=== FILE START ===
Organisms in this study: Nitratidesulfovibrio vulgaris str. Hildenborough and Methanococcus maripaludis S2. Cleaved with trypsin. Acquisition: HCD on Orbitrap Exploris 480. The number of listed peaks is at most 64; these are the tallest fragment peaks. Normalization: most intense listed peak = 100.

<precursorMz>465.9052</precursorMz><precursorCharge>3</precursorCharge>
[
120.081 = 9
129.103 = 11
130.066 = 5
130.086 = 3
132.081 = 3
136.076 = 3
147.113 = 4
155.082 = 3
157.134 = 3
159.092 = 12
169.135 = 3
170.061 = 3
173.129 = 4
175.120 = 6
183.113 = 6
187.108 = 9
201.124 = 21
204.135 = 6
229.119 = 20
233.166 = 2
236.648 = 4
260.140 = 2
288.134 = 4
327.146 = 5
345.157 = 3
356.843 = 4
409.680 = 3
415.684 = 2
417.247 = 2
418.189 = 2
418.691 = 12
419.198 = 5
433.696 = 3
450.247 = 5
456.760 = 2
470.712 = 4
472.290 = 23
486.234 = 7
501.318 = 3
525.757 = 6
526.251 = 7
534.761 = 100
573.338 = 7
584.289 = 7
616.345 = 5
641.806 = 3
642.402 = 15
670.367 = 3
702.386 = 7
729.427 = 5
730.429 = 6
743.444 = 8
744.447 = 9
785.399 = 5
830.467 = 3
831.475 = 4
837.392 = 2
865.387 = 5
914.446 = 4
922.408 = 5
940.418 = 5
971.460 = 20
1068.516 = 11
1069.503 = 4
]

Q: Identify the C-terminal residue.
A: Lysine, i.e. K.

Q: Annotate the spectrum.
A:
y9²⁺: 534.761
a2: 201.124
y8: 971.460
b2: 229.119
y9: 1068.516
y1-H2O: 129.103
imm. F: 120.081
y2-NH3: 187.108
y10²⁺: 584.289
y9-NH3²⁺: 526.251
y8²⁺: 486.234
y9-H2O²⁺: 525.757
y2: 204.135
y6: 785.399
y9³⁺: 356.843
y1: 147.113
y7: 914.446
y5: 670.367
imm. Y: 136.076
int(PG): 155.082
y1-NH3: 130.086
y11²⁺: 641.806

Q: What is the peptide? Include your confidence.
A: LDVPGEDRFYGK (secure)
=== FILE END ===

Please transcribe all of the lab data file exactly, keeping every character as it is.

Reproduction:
Organisms in this study: Nitratidesulfovibrio vulgaris str. Hildenborough and Methanococcus maripaludis S2. Cleaved with trypsin. Acquisition: HCD on Orbitrap Exploris 480. The number of listed peaks is at most 64; these are the tallest fragment peaks. Normalization: most intense listed peak = 100.

<precursorMz>465.9052</precursorMz><precursorCharge>3</precursorCharge>
[
120.081 = 9
129.103 = 11
130.066 = 5
130.086 = 3
132.081 = 3
136.076 = 3
147.113 = 4
155.082 = 3
157.134 = 3
159.092 = 12
169.135 = 3
170.061 = 3
173.129 = 4
175.120 = 6
183.113 = 6
187.108 = 9
201.124 = 21
204.135 = 6
229.119 = 20
233.166 = 2
236.648 = 4
260.140 = 2
288.134 = 4
327.146 = 5
345.157 = 3
356.843 = 4
409.680 = 3
415.684 = 2
417.247 = 2
418.189 = 2
418.691 = 12
419.198 = 5
433.696 = 3
450.247 = 5
456.760 = 2
470.712 = 4
472.290 = 23
486.234 = 7
501.318 = 3
525.757 = 6
526.251 = 7
534.761 = 100
573.338 = 7
584.289 = 7
616.345 = 5
641.806 = 3
642.402 = 15
670.367 = 3
702.386 = 7
729.427 = 5
730.429 = 6
743.444 = 8
744.447 = 9
785.399 = 5
830.467 = 3
831.475 = 4
837.392 = 2
865.387 = 5
914.446 = 4
922.408 = 5
940.418 = 5
971.460 = 20
1068.516 = 11
1069.503 = 4
]

Q: Identify the C-terminal residue.
A: Lysine, i.e. K.

Q: Annotate the spectrum.
A:
y9²⁺: 534.761
a2: 201.124
y8: 971.460
b2: 229.119
y9: 1068.516
y1-H2O: 129.103
imm. F: 120.081
y2-NH3: 187.108
y10²⁺: 584.289
y9-NH3²⁺: 526.251
y8²⁺: 486.234
y9-H2O²⁺: 525.757
y2: 204.135
y6: 785.399
y9³⁺: 356.843
y1: 147.113
y7: 914.446
y5: 670.367
imm. Y: 136.076
int(PG): 155.082
y1-NH3: 130.086
y11²⁺: 641.806

Q: What is the peptide? Include your confidence.
A: LDVPGEDRFYGK (secure)